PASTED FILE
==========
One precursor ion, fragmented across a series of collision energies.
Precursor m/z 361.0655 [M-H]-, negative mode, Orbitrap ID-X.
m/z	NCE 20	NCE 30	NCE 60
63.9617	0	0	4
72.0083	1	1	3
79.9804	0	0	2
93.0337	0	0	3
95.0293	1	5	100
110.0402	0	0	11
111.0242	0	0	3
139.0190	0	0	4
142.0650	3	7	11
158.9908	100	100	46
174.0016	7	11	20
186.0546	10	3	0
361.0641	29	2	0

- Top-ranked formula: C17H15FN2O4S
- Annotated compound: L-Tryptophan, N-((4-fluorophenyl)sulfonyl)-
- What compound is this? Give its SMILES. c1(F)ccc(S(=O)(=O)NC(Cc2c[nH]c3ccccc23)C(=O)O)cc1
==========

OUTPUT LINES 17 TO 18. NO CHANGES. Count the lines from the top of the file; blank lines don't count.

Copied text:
- Top-ranked formula: C17H15FN2O4S
- Annotated compound: L-Tryptophan, N-((4-fluorophenyl)sulfonyl)-